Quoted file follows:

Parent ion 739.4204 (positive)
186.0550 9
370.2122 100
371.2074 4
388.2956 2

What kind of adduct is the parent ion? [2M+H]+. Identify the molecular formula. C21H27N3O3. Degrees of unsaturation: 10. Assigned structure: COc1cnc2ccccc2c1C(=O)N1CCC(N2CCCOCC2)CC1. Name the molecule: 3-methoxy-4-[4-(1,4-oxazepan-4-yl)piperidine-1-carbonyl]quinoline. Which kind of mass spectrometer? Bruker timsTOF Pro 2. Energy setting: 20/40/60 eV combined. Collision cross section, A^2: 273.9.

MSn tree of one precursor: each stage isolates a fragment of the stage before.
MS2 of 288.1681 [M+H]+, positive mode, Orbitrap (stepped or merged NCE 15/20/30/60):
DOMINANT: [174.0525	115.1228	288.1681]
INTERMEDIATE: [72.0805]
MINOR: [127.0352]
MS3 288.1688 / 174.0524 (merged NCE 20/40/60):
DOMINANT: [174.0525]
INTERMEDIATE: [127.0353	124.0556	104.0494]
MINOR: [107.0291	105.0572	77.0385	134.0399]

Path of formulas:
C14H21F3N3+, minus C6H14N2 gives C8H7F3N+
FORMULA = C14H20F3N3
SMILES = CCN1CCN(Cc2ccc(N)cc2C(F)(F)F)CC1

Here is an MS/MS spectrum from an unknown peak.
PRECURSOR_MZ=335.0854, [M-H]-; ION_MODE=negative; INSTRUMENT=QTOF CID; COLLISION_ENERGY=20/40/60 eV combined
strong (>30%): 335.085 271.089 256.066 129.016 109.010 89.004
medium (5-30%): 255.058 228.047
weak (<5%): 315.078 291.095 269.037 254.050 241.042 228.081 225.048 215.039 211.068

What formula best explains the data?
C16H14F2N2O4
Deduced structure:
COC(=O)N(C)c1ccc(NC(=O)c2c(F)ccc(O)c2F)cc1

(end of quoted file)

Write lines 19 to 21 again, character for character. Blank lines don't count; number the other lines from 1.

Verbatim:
SMILES = CCN1CCN(Cc2ccc(N)cc2C(F)(F)F)CC1

Here is an MS/MS spectrum from an unknown peak.
PRECURSOR_MZ=335.0854, [M-H]-; ION_MODE=negative; INSTRUMENT=QTOF CID; COLLISION_ENERGY=20/40/60 eV combined